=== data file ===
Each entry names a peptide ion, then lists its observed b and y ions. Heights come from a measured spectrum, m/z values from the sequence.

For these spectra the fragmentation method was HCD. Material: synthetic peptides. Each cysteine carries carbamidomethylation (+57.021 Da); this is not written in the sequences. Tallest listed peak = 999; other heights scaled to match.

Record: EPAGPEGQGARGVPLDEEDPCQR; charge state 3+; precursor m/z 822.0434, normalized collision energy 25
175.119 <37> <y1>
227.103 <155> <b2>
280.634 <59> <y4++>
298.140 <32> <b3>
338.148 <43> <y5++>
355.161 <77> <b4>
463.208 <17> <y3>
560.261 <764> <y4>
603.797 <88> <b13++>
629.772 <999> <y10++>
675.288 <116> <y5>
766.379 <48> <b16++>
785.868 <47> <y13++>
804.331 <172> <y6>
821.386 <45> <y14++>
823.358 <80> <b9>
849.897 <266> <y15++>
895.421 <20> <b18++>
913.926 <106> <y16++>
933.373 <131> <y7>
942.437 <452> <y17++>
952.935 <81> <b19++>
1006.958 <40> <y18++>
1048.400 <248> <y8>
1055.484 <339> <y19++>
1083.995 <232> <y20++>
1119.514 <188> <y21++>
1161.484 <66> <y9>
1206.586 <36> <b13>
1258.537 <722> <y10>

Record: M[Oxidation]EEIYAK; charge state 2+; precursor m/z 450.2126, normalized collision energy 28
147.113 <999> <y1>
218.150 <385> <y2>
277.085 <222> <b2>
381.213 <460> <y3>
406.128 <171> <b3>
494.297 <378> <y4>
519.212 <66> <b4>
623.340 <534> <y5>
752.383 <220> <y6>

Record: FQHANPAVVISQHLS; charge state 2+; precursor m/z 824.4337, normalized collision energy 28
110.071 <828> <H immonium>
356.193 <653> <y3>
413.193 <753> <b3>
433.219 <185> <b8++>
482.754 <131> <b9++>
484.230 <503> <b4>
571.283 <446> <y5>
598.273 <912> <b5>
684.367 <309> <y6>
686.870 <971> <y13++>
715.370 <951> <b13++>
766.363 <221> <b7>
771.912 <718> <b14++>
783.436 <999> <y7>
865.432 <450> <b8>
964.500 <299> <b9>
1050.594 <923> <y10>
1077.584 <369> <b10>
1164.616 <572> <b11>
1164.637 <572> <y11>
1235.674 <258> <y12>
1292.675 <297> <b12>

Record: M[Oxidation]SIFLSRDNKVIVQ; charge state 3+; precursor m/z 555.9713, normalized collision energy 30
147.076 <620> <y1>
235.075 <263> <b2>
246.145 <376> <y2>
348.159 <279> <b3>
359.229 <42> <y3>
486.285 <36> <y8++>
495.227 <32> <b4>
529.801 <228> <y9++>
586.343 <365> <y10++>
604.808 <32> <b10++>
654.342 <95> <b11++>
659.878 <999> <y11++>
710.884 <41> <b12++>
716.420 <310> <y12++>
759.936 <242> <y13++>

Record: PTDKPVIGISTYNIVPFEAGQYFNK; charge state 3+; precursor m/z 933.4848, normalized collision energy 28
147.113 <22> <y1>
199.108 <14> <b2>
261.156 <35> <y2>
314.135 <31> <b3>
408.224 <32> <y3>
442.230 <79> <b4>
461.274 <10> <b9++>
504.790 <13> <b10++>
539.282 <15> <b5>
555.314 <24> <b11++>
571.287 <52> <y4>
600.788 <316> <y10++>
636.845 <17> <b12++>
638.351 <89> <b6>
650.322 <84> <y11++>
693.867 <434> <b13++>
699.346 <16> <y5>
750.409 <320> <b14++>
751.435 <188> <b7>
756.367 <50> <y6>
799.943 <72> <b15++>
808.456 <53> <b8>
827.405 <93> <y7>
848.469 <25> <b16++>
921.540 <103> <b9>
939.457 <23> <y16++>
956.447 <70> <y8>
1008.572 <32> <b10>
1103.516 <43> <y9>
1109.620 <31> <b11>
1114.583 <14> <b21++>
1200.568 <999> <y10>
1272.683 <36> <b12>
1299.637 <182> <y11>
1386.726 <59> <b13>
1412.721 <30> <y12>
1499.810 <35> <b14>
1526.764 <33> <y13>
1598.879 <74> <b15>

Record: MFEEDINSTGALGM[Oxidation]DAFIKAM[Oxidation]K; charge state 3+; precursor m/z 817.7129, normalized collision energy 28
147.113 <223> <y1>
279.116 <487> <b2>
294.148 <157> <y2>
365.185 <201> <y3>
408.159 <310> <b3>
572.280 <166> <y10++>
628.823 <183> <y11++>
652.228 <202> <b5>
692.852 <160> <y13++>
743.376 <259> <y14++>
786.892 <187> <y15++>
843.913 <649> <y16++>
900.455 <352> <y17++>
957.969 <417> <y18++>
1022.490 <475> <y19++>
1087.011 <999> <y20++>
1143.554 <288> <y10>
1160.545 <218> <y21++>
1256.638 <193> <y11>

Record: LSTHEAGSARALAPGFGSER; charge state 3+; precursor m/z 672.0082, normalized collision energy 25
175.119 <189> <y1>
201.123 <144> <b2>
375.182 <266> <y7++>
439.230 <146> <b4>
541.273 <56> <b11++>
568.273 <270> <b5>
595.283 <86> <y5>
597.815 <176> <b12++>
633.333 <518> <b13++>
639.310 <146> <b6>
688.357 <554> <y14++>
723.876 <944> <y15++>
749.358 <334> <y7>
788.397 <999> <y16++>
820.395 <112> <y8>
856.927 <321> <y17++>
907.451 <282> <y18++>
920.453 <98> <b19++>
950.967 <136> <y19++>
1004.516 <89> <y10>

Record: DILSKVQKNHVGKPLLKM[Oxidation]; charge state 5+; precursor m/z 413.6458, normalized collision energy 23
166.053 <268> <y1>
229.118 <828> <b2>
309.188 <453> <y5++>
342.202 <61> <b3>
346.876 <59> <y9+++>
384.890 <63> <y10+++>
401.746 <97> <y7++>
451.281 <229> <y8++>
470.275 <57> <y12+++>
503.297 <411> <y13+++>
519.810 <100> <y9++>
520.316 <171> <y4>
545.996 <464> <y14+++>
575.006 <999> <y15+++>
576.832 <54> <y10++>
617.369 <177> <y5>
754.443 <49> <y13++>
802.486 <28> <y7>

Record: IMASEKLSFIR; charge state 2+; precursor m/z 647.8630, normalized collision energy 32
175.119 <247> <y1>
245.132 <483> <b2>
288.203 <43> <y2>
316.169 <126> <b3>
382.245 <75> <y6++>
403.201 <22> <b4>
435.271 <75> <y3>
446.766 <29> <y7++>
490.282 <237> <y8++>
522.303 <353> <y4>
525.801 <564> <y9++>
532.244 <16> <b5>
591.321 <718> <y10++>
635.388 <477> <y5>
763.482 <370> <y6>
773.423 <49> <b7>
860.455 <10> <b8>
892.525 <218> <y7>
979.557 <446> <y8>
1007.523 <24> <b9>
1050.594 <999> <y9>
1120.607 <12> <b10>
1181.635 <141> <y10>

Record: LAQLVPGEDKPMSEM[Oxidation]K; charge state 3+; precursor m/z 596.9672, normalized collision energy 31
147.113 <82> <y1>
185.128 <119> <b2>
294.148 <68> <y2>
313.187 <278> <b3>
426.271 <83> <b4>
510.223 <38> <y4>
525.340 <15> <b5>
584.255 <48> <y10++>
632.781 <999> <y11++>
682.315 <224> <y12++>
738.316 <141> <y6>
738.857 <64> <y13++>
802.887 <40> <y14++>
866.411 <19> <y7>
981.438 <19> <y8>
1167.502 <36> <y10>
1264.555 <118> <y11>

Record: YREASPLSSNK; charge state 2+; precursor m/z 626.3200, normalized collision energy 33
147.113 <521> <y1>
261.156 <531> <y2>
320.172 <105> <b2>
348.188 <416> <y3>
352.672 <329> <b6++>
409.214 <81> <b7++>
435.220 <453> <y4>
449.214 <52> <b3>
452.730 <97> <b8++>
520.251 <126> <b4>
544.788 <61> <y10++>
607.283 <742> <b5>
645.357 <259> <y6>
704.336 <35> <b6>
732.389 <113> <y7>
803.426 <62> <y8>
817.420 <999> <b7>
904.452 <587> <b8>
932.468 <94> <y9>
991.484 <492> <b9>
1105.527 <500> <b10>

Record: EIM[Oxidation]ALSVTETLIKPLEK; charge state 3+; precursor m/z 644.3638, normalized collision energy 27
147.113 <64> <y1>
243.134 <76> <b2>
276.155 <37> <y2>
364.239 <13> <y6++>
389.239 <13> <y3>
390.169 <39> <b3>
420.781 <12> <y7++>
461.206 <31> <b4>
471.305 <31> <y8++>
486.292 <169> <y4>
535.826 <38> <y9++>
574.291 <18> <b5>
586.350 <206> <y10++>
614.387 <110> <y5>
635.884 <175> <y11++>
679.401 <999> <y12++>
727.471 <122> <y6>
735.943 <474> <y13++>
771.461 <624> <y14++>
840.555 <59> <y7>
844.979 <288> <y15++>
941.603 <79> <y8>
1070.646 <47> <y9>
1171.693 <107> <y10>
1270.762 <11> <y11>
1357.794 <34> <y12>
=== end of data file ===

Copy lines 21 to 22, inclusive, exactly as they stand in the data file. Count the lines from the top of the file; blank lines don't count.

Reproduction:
895.421 <20> <b18++>
913.926 <106> <y16++>